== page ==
Delphy and Leonard (1992: 266)
For Delphy and Leonard, the point is that ‘marriage is a relationship between men and women who because they are men and women do different things; who because they do different things are unequal; and who because they are unequal are seen as different sorts of human being (one more human than the other)’ (ibid). Also, neither single mothers nor lesbians fully escape the gender order. Because of diminished economic resources, or stigma related to being a single parent or lesbian, they ‘are constantly reminded they are abnormal’ and in the case of lesbians can be ‘downright ostracised or physically attacked’.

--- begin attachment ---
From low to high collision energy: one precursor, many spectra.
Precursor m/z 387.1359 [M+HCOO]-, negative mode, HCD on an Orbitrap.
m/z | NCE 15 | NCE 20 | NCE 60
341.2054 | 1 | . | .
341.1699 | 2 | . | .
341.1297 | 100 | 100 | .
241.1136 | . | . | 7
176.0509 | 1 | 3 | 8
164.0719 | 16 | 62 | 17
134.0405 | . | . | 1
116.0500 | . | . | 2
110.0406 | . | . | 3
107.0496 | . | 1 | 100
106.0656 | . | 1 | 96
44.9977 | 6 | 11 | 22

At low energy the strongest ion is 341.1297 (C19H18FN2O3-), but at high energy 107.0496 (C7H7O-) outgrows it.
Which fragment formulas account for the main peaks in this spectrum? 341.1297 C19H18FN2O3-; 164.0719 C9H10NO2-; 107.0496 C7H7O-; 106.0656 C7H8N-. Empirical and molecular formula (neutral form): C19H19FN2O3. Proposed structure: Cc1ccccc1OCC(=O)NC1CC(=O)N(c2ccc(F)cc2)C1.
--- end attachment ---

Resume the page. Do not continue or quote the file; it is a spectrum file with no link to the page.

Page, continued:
However, given that in same-sex partnerships couples do not set out with the assumption that partners are innately different or that they will do different things on the basis of their gender, and that the majority of our female partners (like male partners) recounted the everyday acceptance of their sexualities, relationships and ‘marriages’, we might well ask if their stories undermine the universalising tenor of arguments like Delphy and Leonard’s. While such stories may not wholly negate such arguments, and gender still clearly matters in a range of contexts, they certainly trouble them. The overarching stories that emerge from male and female partners’ narratives of same-sex marriage are more similar than they are different. As we shall see in the following chapter, partners’ stories of the marriages they grew up with, their biographical circumstances, their relational aspirations, choices and constraints, and practices are not reducible to gender in any overarching and fundamental way (but see Chapters 5-7 for significant gendered nuances). The point is partly that analyses like Delphy and Leonard’s are of their historical time. Even then, grounded as they are in static institutional and structural frames, they cannot adequately account for situated, diverse and dynamic marriages as they are experienced and lived on the ground today. This becomes clear in the following chapters where we consider the situated, diverse and dynamic qualities of self-defined same-sex ‘marriages’.